During the evening of December 25, 1940, Patrol Inspector George E. Pringle was working alone in the vicinity of Parker, Arizona, his official duty station. He was engaged in conversation with a Special Agent for the Metropolitan Water District of Southern California, Ralph F. Stringfellow, whom he knew both officially and personally, when he indicated he was going to follow a car that had just passed. The vehicle was known to both men as belonging to a group of aliens suspected of illegal activities in connection with the Parker Dam.
Inspector Pringle was next observed driving south on Parker Road about two miles south of the Parker Dam Checking Station. Two witnesses indicated the government vehicle being driven by Inspector Pringle veered toward the center of the road about the time the vehicle in which they were riding passed going in the opposite direction. The government vehicle then swerved to the right off the roadway and overturned two or three times before coming to rest about 200 yards from where the vehicle had left the roadway. Subsequent investigation revealed that the accident occurred as a result of a blow out of the right front tire which was caused by the tire passing over a broken bottle in the roadway.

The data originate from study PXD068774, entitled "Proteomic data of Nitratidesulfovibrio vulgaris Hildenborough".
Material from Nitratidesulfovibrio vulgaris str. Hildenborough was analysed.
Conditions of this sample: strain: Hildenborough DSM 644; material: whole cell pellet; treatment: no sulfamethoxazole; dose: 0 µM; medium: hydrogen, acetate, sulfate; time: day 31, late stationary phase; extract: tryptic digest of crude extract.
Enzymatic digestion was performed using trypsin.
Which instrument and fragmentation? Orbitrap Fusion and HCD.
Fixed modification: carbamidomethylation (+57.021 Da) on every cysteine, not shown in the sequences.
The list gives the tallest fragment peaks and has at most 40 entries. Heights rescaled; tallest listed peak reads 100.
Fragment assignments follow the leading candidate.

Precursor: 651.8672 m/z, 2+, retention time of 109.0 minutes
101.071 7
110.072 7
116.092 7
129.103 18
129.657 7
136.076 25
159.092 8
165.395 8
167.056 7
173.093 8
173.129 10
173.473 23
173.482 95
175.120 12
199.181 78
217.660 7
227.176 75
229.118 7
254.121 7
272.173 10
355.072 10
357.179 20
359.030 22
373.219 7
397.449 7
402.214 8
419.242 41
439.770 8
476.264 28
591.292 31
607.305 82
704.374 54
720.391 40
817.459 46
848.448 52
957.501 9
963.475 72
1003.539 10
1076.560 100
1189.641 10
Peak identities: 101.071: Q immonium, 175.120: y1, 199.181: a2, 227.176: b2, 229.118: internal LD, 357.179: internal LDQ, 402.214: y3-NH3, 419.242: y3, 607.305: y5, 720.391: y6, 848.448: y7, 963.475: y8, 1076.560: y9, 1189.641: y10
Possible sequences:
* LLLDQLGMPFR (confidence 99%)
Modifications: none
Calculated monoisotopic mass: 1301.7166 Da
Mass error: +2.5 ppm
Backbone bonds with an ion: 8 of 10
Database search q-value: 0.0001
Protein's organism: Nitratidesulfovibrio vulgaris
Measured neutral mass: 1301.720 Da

Inspector Pringle sustained multiple injuries including contusions of the upper frontal region of the skull, and a fracture at the base of the skull. He died of injuries received in the accident on December 28, 1940.